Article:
Yes. There are two common styles of acupuncture practice; Traditional Chinese Medicine (TCM) Acupuncture and Five Element Constitutional Acupuncture - my degree level training covered both of these disciplines.
Western medical acupuncture as practised by some doctors, physiotherapists and osteopaths, will use basic needling techniques within the framework of a western medical diagnosis to relieve symptoms such as pain and headache, and they may also use trigger point acupuncture to treat musculo-skeletal pain.
However, TCM acupuncture and Five Element acupuncture, as practised by myself and other members of the BAcC is based on Chinese medicine principles that have been developed, researched and refined for over 2,500 years. Its holistic approach is not just focused on isolated symptoms, and it regards pain and illness, whether physical or mental, to be a sign that the whole body is out of balance.
TCM acupuncture and Five Element acupuncture vary slightly in needling style and diagnostic techniques but both concentrate on improving overall wellbeing by treating the root cause of an illness as well as relieving symptoms. Both styles of acupuncture spring from the same Chinese medical roots.
An initial course of 5-6 sessions is often recommended but the frequency will depend on your individual condition. Weekly treatments are ideal in the beginning and it may take about six weeks of weekly treatments for a condition to be noticeably relieved. The rate of improvement will vary from person to person and will depend on several factors such as the condition being treated, duration of the problem and lifestyle aspects.
For complex or long standing chronic conditions, one or two treatments a week for several months may be required.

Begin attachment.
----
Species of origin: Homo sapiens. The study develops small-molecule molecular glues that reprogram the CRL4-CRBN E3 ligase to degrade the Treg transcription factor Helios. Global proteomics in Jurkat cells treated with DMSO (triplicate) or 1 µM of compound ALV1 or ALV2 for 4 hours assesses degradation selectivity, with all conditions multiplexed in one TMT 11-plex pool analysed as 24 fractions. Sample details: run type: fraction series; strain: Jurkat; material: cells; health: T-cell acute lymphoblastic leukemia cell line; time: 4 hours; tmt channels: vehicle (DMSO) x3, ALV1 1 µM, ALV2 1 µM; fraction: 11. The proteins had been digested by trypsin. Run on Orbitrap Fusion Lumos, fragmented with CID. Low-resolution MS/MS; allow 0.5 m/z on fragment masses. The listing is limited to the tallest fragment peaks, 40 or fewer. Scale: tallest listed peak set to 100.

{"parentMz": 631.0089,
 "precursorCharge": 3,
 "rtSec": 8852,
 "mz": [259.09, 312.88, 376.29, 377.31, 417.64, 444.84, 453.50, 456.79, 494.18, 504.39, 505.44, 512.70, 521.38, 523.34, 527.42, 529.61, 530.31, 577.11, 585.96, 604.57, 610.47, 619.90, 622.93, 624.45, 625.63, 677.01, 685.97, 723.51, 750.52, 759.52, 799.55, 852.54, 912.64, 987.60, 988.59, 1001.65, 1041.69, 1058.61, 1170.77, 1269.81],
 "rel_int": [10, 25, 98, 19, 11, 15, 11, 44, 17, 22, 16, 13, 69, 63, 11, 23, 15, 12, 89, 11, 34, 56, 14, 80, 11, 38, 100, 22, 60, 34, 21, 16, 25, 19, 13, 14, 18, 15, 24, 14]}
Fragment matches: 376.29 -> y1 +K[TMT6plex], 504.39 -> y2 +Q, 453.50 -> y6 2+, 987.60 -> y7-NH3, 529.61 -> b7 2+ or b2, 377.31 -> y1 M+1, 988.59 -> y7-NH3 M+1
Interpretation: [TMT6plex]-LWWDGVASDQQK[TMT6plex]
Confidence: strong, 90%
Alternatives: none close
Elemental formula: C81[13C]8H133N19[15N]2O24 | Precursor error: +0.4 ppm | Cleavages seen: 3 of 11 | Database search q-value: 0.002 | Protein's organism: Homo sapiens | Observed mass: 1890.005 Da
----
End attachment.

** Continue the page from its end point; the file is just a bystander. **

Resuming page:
A brief review of progress is made at each visit, and a more detailed review is conducted during the fifth or sixth successive visit. Once they feel that their symptoms have been alleviated, patients often elect to return for 'well being' maintenance treatments and continue at weekly, fortnightly or monthly intervals in order to help to keep the body in balance.
Acupuncture has a proven and sound track record as one of the safest medical treatments, both conventional and complementary, on offer in the UK today.
Two surveys conducted independently of each other and published in the British Medical Journal in 2001 concluded that the risk of a serious adverse reaction to acupuncture is less than 1 in 10,000 - this is far less than many orthodox medical treatments.
A total of 66,000 treatments were reviewed altogether, with only a handful of minor and transient side effects recorded.
A 2003 survey of 6,000 patients of acupuncture produced almost identical figures.
As a traditional acupuncturist in the UK, Ray is regulated by The British Acupuncture Council which ensures the highest standards of training and ongoing professional development. As a member he also adheres to the strict treatment guidelines as set out in their Code of Safe Practice.
There are very few side effects from acupuncture when practised by a fully qualified practitioner of traditional acupuncture. Any minor side effects that do occur, such as a slight dizziness or a bruising around needle points, are mild and self-correcting.